wine i spent our second day building the bike. Fortunately all went well. Or so i thought.
Our First night out exploring the Graca District we got our first lesson of which we would not fully
ever remember…….Restaurants that serve Dinner (Jantar) are closed between 5:00 and 7-8:00 PM.
Exactly the time Terri and I expect to eat. Fortunately for us in a “Back Alley” we came across a very
small restaurant with its doors open so we proceeded to walk in. The owner Susanna was sitting
outside eating her meal along with her help whom i would assume was family, anyway, as we passed
by her she alerted us to the fact that her restaurant as well as everyone else's was closed being that
it was only 5:30 or so. We had not planned for this “siesta” and were famished so to speak. Susanna
took pity on us, invited us to sit down, got us a bottle of wine and proceeded to introduce us to what
we would soon learn as “traditional Portuguese cuisine”.
Our meal started with “petiscos” a generous serving of fresh bread, white cheese, and small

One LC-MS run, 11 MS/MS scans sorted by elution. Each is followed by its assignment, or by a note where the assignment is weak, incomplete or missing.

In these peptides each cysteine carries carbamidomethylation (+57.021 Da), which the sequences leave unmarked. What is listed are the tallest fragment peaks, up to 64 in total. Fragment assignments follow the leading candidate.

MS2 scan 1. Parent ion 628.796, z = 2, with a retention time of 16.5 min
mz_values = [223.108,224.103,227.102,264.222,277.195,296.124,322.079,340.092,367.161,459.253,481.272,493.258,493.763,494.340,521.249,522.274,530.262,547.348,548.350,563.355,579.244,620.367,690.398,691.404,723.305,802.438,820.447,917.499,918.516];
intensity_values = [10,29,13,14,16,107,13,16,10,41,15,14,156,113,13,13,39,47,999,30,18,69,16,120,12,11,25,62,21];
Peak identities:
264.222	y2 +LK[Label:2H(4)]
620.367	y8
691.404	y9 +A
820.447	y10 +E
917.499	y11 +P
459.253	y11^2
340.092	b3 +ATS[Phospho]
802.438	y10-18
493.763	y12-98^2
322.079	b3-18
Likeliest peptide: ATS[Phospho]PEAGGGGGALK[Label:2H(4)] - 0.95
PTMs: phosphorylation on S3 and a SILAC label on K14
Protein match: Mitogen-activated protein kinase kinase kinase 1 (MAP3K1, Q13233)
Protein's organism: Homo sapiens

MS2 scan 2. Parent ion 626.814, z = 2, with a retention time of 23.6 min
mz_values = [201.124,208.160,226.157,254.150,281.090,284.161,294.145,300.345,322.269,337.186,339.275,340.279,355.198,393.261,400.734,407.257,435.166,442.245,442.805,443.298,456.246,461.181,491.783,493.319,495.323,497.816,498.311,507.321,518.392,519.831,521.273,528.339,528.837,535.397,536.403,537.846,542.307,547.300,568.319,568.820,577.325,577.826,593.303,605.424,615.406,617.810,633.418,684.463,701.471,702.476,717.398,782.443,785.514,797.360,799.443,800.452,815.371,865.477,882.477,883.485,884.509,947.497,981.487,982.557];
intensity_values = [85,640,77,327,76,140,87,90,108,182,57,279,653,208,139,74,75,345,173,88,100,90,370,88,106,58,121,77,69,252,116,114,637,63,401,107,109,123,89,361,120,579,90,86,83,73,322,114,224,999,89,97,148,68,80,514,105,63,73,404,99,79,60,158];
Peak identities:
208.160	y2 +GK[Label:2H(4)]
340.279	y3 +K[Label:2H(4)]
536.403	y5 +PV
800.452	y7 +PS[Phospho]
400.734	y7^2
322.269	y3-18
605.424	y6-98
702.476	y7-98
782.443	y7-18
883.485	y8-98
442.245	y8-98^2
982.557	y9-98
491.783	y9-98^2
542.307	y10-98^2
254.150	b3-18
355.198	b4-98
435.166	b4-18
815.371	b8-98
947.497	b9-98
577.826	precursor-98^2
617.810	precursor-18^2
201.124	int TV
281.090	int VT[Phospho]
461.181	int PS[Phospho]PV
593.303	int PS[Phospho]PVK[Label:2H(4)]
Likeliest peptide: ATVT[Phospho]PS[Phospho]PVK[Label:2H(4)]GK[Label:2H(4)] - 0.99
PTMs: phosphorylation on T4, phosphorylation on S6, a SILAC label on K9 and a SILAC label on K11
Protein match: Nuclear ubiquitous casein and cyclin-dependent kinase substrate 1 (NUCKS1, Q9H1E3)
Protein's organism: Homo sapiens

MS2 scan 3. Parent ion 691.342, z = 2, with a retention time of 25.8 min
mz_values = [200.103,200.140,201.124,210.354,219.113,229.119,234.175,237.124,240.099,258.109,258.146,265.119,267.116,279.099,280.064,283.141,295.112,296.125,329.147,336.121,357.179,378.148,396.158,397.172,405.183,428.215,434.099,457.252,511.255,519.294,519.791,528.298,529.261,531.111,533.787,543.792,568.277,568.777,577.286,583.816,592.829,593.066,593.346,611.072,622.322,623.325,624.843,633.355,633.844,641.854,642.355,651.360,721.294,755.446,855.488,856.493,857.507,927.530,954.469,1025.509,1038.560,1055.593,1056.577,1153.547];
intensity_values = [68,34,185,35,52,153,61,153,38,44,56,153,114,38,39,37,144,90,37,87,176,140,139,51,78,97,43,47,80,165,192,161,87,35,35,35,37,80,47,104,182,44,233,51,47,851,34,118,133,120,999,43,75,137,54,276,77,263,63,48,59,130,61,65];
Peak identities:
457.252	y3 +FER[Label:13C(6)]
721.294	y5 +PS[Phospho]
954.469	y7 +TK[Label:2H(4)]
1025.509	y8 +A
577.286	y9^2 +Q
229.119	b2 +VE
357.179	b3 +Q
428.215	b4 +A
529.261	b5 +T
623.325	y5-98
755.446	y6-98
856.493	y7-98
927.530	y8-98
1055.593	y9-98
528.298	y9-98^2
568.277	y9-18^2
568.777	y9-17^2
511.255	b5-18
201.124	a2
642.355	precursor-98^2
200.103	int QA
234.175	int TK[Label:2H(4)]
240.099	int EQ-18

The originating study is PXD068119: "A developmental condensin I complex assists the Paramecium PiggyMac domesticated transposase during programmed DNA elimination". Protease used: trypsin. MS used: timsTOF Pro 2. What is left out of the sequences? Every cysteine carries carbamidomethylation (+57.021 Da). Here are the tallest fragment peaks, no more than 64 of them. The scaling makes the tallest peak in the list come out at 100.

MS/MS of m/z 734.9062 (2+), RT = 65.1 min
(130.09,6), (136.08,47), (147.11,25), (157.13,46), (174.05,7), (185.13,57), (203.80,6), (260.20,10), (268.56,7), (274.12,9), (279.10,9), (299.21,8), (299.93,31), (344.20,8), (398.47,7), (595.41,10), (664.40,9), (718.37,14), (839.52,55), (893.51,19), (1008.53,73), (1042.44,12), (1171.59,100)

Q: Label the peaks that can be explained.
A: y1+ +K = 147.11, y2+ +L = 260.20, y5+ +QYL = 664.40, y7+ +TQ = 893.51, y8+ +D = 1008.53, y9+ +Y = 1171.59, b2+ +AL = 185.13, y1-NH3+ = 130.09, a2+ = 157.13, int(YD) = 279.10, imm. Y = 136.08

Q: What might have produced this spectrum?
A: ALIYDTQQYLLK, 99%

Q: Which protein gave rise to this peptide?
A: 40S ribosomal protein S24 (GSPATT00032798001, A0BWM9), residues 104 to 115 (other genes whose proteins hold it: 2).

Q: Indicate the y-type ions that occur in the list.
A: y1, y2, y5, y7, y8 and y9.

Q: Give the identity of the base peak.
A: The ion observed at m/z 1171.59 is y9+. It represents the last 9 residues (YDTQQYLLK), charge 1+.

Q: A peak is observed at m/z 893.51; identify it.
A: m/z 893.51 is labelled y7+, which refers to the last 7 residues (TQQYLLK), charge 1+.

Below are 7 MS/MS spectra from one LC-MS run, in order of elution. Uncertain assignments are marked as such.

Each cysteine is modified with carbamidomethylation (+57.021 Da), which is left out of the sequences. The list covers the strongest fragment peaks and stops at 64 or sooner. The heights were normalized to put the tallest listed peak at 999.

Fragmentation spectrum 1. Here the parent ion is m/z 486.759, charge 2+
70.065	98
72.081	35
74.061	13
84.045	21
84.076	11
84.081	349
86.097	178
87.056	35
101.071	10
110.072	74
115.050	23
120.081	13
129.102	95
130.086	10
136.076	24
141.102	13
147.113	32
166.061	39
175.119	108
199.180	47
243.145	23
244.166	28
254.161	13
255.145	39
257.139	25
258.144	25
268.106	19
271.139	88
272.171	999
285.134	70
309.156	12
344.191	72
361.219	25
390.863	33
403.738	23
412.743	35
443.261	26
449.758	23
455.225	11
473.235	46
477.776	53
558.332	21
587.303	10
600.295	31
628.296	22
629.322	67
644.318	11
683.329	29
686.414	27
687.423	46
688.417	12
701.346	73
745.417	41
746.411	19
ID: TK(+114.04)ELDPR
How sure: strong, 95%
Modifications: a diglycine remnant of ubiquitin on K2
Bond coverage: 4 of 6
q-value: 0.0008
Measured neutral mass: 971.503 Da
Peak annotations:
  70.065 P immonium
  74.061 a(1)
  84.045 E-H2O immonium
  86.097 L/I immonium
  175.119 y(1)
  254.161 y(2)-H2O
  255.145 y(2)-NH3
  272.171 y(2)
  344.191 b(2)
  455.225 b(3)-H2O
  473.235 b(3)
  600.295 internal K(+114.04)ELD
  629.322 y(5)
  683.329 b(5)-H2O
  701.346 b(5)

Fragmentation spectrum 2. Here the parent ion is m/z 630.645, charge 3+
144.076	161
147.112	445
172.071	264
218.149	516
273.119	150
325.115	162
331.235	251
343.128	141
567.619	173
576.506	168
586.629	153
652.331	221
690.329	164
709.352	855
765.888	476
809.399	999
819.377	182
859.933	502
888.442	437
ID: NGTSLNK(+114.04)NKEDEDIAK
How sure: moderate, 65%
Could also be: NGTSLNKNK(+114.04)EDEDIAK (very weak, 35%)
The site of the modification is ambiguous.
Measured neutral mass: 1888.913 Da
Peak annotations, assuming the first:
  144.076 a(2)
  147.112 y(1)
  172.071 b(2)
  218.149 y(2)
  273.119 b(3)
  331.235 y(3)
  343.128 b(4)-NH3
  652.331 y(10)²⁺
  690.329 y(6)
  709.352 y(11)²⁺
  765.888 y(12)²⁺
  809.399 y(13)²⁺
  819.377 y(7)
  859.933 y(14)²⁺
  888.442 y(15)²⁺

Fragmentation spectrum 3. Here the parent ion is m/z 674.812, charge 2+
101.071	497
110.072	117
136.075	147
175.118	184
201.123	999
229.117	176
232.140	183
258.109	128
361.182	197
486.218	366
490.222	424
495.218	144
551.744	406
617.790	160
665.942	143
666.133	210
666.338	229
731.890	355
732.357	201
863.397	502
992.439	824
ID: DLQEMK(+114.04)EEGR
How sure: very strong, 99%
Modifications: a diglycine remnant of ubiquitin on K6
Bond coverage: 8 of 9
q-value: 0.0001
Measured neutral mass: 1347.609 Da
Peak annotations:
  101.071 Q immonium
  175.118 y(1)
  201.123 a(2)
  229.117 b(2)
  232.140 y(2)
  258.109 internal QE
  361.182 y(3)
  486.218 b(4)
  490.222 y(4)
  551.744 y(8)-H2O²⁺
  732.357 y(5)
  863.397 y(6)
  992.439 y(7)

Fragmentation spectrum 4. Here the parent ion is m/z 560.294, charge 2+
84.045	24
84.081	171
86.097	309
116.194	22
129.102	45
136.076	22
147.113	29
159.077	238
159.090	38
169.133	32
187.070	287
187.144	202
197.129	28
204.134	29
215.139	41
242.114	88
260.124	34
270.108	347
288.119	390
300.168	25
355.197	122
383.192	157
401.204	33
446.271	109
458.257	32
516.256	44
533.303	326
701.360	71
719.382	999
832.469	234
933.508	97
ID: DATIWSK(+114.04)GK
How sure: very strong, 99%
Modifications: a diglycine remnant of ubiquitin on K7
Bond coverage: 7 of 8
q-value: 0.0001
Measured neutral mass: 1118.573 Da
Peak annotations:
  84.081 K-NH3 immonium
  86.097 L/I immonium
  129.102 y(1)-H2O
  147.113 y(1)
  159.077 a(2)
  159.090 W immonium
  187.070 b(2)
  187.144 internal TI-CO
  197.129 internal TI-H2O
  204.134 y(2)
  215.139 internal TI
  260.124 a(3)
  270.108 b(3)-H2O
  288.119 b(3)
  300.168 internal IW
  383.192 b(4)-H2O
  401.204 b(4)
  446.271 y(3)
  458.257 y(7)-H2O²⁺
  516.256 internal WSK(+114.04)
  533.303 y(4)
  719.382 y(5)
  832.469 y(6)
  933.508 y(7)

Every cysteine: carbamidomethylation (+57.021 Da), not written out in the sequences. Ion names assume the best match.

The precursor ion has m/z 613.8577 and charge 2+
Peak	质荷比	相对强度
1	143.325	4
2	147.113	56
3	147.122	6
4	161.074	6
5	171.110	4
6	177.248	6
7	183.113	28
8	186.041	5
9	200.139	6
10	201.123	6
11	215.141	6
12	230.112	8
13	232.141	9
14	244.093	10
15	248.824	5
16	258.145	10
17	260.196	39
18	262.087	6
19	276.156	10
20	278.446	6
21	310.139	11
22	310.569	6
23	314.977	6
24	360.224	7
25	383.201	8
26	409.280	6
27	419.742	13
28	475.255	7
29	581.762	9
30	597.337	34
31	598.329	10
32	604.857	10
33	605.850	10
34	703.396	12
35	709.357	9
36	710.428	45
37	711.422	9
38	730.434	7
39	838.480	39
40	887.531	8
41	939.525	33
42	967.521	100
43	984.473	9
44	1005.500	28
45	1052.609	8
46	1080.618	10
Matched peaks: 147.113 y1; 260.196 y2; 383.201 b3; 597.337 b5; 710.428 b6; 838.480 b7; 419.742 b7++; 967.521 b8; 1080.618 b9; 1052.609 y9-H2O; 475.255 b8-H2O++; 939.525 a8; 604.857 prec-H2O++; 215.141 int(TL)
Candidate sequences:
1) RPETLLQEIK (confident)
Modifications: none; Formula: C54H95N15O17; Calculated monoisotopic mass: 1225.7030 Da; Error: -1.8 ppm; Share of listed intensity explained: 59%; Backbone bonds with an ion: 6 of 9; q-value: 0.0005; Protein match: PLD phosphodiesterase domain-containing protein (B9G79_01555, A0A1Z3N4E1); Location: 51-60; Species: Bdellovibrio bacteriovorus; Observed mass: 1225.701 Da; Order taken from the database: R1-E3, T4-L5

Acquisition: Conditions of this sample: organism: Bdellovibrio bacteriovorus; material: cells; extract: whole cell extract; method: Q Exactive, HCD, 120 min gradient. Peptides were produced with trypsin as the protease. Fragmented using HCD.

olives with the pit still intact. After some time, as Portuguese are never in a hurry, we ordered our
meal. Terris was a large Portuguese style sausage with a side of peeled boiled potatoes and boiled
Vegetables. Mine was the same except I ordered the Salmon wich was a large steak, bone in and
smothered in what we initially thought was butter but later realized was very rich and flavorful olive
oil unlike any we have ever had in the States.
We would like to take a moment to describe to you what we learned to be true throughout the
entire country of Portugal.
Breakfast as we know it does not exist. For us in Portugal, Breakfast would consist of a duplo